The Blog

Private Lives, Public Lives

I was interested to see this week that, just days after we learned of President François Hollande's troubled private life, the European Court of Human Rights set out some useful guidelines about where it thinks the line should be drawn when it comes to the private lives of public figures.

Many years ago, when I was running the news desk of a national newspaper, I took a phone call one evening from a woman who declined to give her name but asked: "Are you interested in a story about the private life of a leading British politician?"

I told her that I might be, but only if the way the politician conducted himself in private was directly relevant to his public responsibilities. "Pity," she said, and hung up.

A few weeks later, the papers were full of stories about how a very senior politician had had an extra-marital affair. It caused a huge amount of excitement at the time, but the politician's opinion poll ratings went up, as did his party's, and he is still a respected public figure to this day. (There is no need, after all this time, to name him, although many of you will probably be able to guess whom I'm referring to.)

As a journalist, I was probably wrong to turn down the chance of a major scoop. If I had to make the same decision today, I would probably be less squeamish. But I was interested to see this week that, just days after we learned of president François Hollande's troubled private life, the European Court of Human Rights set out some useful guidelines about where it thinks the line should be drawn when it comes to the private lives of public figures.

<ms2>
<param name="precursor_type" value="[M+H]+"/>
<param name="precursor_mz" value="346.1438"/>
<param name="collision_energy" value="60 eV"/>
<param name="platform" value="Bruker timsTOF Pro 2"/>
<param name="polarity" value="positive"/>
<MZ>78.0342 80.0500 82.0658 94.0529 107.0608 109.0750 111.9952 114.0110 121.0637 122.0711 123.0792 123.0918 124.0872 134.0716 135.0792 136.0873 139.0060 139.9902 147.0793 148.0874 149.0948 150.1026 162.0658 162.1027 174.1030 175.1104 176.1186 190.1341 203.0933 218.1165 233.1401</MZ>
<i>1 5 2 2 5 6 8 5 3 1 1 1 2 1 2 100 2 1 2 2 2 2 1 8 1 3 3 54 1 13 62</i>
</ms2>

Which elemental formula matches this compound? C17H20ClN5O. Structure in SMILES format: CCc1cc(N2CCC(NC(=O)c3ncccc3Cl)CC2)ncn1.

The case concerned a book published in 2007 by a former girlfriend of the then Finnish prime minister, Matti Vanhanen. At the time of their affair, she was unmarried and he was divorced. The book's author, Susan Ruusunen, and her publisher were both prosecuted under Finland's privacy laws - they were first acquitted, but after the prosecution appealed, the verdict was overturned.

Finland's Supreme Court upheld the appeal court verdict, but it significantly narrowed the grounds on which it upheld their conviction. "The only references which, according to the court, had illegally disclosed information about the prime minister's private life were the information and hints about the sex life and intimate events between the girlfriend and the prime minister... descriptions of their brief and passionate intimate moments as well as giving massages to each other, and accounts of their sexual intercourse."

So, in Finland at least, it's a criminal offence to disclose intimate details of a prime minister's sex life. Which brings us to the key question: where exactly should we daw the line between protecting freedom of expression and protecting an individual's right to privacy? The European court's ruling, as you'd expect, is both lengthy and complex. But I've managed to plough through it for you - here, for example, is the all-important freedom of expression principle as set out by the court's judges (it's paragraphs 44 and 45, if you care to look them up for yourself):